The creation of particles by the Big Bang has been simulated in the laboratory

Where do the matter and the light of the cosmic radiation come from? Physicists have had ideas about this since the early 1960s and these ideas are not unrelated to black hole radiation. Certain leads, stemming from quantum field theory in curved space-time, have just been tested for cosmology with a Bose-Einstein condensate in the laboratory on Earth.

The theory of big Bangbig Bang is a definitive achievement of the beginning of the 21ste century. But it is so if by Big Bang theory we mean the theory which says that theUniverseUniverse observable, which does not mean all that exists, was in a much denser and hotter state, without atoms and stars, say between 10 and 20 billion years ago. It could therefore be that our observable Universe is only a region of a cosmoscosmos infinite in space and in time which one day collapsed gravitationally, like a star giving rise to a black hole, before bouncing back into an expansion phase after having reached a limit but finite density.

In any case, one can ask the question of the origin of the mattermatter and some lightlight of the fossil radiation that we observe all around us. The developments of quantum mechanics and in particular of quantum field theory from the years 1925 to 1935 make it possible to imagine processes not only for the creation of quanta of light but also of quanta of matter, the electronselectrons atoms and quarksquarks forming the protonsprotons and the neutronsneutrons being then cousins ​​of photonsphotons.

Could these processes be used as part of the cosmologycosmology Einstein’s relativist to explain the origin of matter?

A creation of matter produced by dynamic space-times

The answer is yes and paradoxically, when in fact these are processes described by a quantum field theory in a space-timespace-time curve which is not quantified, we have known this since the 1960s before stephen hawkingstephen hawking did not use this theory at the beginning of the following decade to discover the production of particles by black holesblack holes now bearing his name under the title of Hawking Radiation.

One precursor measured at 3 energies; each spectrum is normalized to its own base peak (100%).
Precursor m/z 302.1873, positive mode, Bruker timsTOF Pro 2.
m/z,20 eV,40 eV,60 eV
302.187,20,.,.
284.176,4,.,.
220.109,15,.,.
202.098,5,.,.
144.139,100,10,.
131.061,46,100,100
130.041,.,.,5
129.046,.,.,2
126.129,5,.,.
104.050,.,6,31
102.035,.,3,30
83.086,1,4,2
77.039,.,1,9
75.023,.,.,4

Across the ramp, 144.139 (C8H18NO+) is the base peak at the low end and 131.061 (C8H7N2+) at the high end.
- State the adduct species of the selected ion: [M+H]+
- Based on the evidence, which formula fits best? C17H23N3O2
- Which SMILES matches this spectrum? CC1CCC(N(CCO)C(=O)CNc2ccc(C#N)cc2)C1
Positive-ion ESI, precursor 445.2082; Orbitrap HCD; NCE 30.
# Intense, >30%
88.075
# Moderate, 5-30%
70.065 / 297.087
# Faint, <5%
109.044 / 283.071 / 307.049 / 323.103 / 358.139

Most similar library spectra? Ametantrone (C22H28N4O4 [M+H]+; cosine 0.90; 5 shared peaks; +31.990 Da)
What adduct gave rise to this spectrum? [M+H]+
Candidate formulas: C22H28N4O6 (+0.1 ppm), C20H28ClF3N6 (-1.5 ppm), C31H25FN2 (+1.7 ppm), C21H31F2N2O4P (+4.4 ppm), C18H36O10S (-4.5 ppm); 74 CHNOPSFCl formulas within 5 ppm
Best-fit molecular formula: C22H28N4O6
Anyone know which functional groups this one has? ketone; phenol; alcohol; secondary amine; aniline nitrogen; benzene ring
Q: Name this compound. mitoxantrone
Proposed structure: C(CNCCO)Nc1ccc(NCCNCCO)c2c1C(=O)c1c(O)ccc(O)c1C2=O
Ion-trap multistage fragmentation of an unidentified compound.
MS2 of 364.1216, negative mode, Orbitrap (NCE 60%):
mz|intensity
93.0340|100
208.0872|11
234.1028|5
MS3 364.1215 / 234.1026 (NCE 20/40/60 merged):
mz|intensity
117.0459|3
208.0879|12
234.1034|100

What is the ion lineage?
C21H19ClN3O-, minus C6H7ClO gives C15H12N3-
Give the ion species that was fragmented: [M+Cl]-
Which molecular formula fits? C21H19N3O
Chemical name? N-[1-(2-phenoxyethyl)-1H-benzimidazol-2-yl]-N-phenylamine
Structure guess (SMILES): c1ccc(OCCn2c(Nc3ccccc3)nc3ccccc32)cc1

We owe the discovery of the quantum creation of particles in cosmology to an American physicist who began to work on this question in 1962 in his thesis subject under the direction of the legendary Sydney Colman (see on this subject the article in Futura about Jean-Pierre Luminet’s latest book on black holes). The physicist in question is called Leonard Parker and you can find on arXiv, in the form of an interview, a fascinating history of the quantum theory of particles in curved space-time. We learn, for example, that in fact the first quantum calculations of these effects date back to 1939 and that we owe them to… Erwin Schrödinger !

Leonard Parker also explains there that some time after having passed his thesis he spoke to Fred Hoyle about his discovery of the production of particles by expanding space-times described by the famous family of solutions of equationsequations of Einstein said of Friedmann-Lemaitre-Robertson-Walker (FLRW) for cosmological models isotropicisotropic and homogeneous (therefore appearing identical to any observer everywhere and looking in different directions with regard in particular to the density of average particles and the speedspeed expansion at some point in the history of the observable cosmos).

Fred Hoyle, at that time arguably Britain’s finest cosmological theorist behind a Stephen Hawking whose star had just begun to shine, was known as the author in 1948, along with Hermann Bondi and Thomas Gold, of the now deceased stationary cosmological modelmodel denying the Big Bang theory of Lemaître and Gamow.

Hoyle, Bondi and Gold had proposed in this model, which then dominated cosmology before the discovery of quasarsquasars and above all from fossil radiation, that the cosmos was infinite in time and space, although paradoxically expanding. It was therefore absolutely homogeneous in space and time since no matter the place or the time at which an observer made measurements about it, he would always see the same things on average, without an evolution of the galaxies or the matter is really noticeable.

But for that, Hoyle must have assumed that a continual creation of matter must occur, leading to the equally continual birth of galaxies. Without this assumption, the cosmos would become more and more diluted with expansion.